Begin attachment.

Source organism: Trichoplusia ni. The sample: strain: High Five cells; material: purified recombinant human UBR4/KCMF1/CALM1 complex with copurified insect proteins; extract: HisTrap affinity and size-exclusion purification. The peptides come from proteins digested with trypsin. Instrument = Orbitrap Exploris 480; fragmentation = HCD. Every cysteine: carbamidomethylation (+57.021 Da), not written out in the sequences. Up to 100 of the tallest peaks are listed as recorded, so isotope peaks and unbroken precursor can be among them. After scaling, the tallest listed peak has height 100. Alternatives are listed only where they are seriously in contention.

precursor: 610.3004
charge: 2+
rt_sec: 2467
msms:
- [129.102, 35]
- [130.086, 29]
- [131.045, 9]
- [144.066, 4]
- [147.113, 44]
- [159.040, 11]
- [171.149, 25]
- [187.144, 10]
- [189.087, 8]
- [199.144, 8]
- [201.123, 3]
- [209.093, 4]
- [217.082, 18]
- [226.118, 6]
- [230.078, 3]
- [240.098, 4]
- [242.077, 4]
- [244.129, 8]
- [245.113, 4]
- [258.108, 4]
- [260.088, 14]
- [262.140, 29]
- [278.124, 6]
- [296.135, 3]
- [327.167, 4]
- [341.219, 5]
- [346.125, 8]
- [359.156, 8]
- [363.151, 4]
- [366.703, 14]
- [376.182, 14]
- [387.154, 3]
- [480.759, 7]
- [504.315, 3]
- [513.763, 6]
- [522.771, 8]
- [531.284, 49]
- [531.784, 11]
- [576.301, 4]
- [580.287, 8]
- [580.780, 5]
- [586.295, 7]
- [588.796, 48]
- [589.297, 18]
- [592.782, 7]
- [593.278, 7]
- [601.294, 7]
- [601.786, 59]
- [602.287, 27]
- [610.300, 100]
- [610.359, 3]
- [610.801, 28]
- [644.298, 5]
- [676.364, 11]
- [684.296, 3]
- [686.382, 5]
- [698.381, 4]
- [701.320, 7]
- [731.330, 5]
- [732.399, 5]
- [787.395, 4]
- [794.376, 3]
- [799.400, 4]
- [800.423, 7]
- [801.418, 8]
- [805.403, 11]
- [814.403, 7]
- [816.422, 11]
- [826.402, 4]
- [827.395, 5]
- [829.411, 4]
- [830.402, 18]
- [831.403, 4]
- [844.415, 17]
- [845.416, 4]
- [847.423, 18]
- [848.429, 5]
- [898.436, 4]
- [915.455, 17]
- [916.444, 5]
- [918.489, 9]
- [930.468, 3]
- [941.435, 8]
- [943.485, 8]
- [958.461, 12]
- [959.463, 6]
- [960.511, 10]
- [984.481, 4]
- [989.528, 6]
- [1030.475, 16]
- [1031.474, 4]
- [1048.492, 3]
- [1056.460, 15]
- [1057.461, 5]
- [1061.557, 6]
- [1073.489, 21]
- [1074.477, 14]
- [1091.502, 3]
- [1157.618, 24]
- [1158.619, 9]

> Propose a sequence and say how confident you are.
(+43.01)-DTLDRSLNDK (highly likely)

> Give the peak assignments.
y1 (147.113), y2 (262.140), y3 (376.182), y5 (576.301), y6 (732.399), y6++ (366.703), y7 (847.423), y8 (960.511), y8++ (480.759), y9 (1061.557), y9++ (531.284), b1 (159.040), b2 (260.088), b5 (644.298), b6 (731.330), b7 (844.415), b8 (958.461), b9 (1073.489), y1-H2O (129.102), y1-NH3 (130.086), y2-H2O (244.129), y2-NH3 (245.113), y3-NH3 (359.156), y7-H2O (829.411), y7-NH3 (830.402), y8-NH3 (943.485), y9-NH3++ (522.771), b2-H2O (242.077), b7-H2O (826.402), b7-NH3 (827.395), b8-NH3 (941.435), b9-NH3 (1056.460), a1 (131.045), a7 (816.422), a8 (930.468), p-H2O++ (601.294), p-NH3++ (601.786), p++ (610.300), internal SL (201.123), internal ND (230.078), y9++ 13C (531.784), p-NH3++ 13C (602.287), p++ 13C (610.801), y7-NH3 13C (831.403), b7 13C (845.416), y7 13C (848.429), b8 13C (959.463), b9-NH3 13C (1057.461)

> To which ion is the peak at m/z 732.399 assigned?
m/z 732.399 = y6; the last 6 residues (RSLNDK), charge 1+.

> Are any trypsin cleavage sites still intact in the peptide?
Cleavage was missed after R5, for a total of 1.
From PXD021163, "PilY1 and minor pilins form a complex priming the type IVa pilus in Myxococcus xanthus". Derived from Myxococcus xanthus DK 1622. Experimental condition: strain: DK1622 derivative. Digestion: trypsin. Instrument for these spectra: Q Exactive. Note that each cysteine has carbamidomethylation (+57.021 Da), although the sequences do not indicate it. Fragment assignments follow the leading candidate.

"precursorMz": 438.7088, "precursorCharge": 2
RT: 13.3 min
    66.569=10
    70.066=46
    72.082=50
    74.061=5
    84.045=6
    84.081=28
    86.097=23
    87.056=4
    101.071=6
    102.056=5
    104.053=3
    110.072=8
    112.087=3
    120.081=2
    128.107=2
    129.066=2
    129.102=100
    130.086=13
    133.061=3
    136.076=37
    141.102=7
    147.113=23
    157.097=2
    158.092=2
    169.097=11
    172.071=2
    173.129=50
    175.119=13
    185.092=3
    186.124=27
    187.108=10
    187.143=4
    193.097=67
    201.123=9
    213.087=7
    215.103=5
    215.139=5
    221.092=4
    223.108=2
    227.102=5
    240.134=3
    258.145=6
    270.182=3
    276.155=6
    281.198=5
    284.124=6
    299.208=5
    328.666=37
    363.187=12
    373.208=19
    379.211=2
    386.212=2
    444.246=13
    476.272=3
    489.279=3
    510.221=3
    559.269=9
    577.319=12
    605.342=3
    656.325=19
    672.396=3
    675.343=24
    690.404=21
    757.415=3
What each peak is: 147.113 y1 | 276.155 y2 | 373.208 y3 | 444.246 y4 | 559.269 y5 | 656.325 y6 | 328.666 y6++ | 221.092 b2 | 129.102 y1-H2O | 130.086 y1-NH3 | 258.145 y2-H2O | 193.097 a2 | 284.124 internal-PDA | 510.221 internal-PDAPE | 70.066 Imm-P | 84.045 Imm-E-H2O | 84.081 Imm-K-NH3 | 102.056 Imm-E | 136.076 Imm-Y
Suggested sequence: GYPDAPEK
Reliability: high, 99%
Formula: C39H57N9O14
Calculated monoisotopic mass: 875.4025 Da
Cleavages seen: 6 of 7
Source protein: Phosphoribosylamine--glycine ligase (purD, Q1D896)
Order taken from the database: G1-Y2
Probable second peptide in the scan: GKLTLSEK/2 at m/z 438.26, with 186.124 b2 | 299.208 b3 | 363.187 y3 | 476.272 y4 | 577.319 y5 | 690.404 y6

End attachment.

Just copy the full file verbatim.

Source organism: Trichoplusia ni. The sample: strain: High Five cells; material: purified recombinant human UBR4/KCMF1/CALM1 complex with copurified insect proteins; extract: HisTrap affinity and size-exclusion purification. The peptides come from proteins digested with trypsin. Instrument = Orbitrap Exploris 480; fragmentation = HCD. Every cysteine: carbamidomethylation (+57.021 Da), not written out in the sequences. Up to 100 of the tallest peaks are listed as recorded, so isotope peaks and unbroken precursor can be among them. After scaling, the tallest listed peak has height 100. Alternatives are listed only where they are seriously in contention.

precursor: 610.3004
charge: 2+
rt_sec: 2467
msms:
- [129.102, 35]
- [130.086, 29]
- [131.045, 9]
- [144.066, 4]
- [147.113, 44]
- [159.040, 11]
- [171.149, 25]
- [187.144, 10]
- [189.087, 8]
- [199.144, 8]
- [201.123, 3]
- [209.093, 4]
- [217.082, 18]
- [226.118, 6]
- [230.078, 3]
- [240.098, 4]
- [242.077, 4]
- [244.129, 8]
- [245.113, 4]
- [258.108, 4]
- [260.088, 14]
- [262.140, 29]
- [278.124, 6]
- [296.135, 3]
- [327.167, 4]
- [341.219, 5]
- [346.125, 8]
- [359.156, 8]
- [363.151, 4]
- [366.703, 14]
- [376.182, 14]
- [387.154, 3]
- [480.759, 7]
- [504.315, 3]
- [513.763, 6]
- [522.771, 8]
- [531.284, 49]
- [531.784, 11]
- [576.301, 4]
- [580.287, 8]
- [580.780, 5]
- [586.295, 7]
- [588.796, 48]
- [589.297, 18]
- [592.782, 7]
- [593.278, 7]
- [601.294, 7]
- [601.786, 59]
- [602.287, 27]
- [610.300, 100]
- [610.359, 3]
- [610.801, 28]
- [644.298, 5]
- [676.364, 11]
- [684.296, 3]
- [686.382, 5]
- [698.381, 4]
- [701.320, 7]
- [731.330, 5]
- [732.399, 5]
- [787.395, 4]
- [794.376, 3]
- [799.400, 4]
- [800.423, 7]
- [801.418, 8]
- [805.403, 11]
- [814.403, 7]
- [816.422, 11]
- [826.402, 4]
- [827.395, 5]
- [829.411, 4]
- [830.402, 18]
- [831.403, 4]
- [844.415, 17]
- [845.416, 4]
- [847.423, 18]
- [848.429, 5]
- [898.436, 4]
- [915.455, 17]
- [916.444, 5]
- [918.489, 9]
- [930.468, 3]
- [941.435, 8]
- [943.485, 8]
- [958.461, 12]
- [959.463, 6]
- [960.511, 10]
- [984.481, 4]
- [989.528, 6]
- [1030.475, 16]
- [1031.474, 4]
- [1048.492, 3]
- [1056.460, 15]
- [1057.461, 5]
- [1061.557, 6]
- [1073.489, 21]
- [1074.477, 14]
- [1091.502, 3]
- [1157.618, 24]
- [1158.619, 9]

> Propose a sequence and say how confident you are.
(+43.01)-DTLDRSLNDK (highly likely)

> Give the peak assignments.
y1 (147.113), y2 (262.140), y3 (376.182), y5 (576.301), y6 (732.399), y6++ (366.703), y7 (847.423), y8 (960.511), y8++ (480.759), y9 (1061.557), y9++ (531.284), b1 (159.040), b2 (260.088), b5 (644.298), b6 (731.330), b7 (844.415), b8 (958.461), b9 (1073.489), y1-H2O (129.102), y1-NH3 (130.086), y2-H2O (244.129), y2-NH3 (245.113), y3-NH3 (359.156), y7-H2O (829.411), y7-NH3 (830.402), y8-NH3 (943.485), y9-NH3++ (522.771), b2-H2O (242.077), b7-H2O (826.402), b7-NH3 (827.395), b8-NH3 (941.435), b9-NH3 (1056.460), a1 (131.045), a7 (816.422), a8 (930.468), p-H2O++ (601.294), p-NH3++ (601.786), p++ (610.300), internal SL (201.123), internal ND (230.078), y9++ 13C (531.784), p-NH3++ 13C (602.287), p++ 13C (610.801), y7-NH3 13C (831.403), b7 13C (845.416), y7 13C (848.429), b8 13C (959.463), b9-NH3 13C (1057.461)

> To which ion is the peak at m/z 732.399 assigned?
m/z 732.399 = y6; the last 6 residues (RSLNDK), charge 1+.

> Are any trypsin cleavage sites still intact in the peptide?
Cleavage was missed after R5, for a total of 1.
From PXD021163, "PilY1 and minor pilins form a complex priming the type IVa pilus in Myxococcus xanthus". Derived from Myxococcus xanthus DK 1622. Experimental condition: strain: DK1622 derivative. Digestion: trypsin. Instrument for these spectra: Q Exactive. Note that each cysteine has carbamidomethylation (+57.021 Da), although the sequences do not indicate it. Fragment assignments follow the leading candidate.

"precursorMz": 438.7088, "precursorCharge": 2
RT: 13.3 min
    66.569=10
    70.066=46
    72.082=50
    74.061=5
    84.045=6
    84.081=28
    86.097=23
    87.056=4
    101.071=6
    102.056=5
    104.053=3
    110.072=8
    112.087=3
    120.081=2
    128.107=2
    129.066=2
    129.102=100
    130.086=13
    133.061=3
    136.076=37
    141.102=7
    147.113=23
    157.097=2
    158.092=2
    169.097=11
    172.071=2
    173.129=50
    175.119=13
    185.092=3
    186.124=27
    187.108=10
    187.143=4
    193.097=67
    201.123=9
    213.087=7
    215.103=5
    215.139=5
    221.092=4
    223.108=2
    227.102=5
    240.134=3
    258.145=6
    270.182=3
    276.155=6
    281.198=5
    284.124=6
    299.208=5
    328.666=37
    363.187=12
    373.208=19
    379.211=2
    386.212=2
    444.246=13
    476.272=3
    489.279=3
    510.221=3
    559.269=9
    577.319=12
    605.342=3
    656.325=19
    672.396=3
    675.343=24
    690.404=21
    757.415=3
What each peak is: 147.113 y1 | 276.155 y2 | 373.208 y3 | 444.246 y4 | 559.269 y5 | 656.325 y6 | 328.666 y6++ | 221.092 b2 | 129.102 y1-H2O | 130.086 y1-NH3 | 258.145 y2-H2O | 193.097 a2 | 284.124 internal-PDA | 510.221 internal-PDAPE | 70.066 Imm-P | 84.045 Imm-E-H2O | 84.081 Imm-K-NH3 | 102.056 Imm-E | 136.076 Imm-Y
Suggested sequence: GYPDAPEK
Reliability: high, 99%
Formula: C39H57N9O14
Calculated monoisotopic mass: 875.4025 Da
Cleavages seen: 6 of 7
Source protein: Phosphoribosylamine--glycine ligase (purD, Q1D896)
Order taken from the database: G1-Y2
Probable second peptide in the scan: GKLTLSEK/2 at m/z 438.26, with 186.124 b2 | 299.208 b3 | 363.187 y3 | 476.272 y4 | 577.319 y5 | 690.404 y6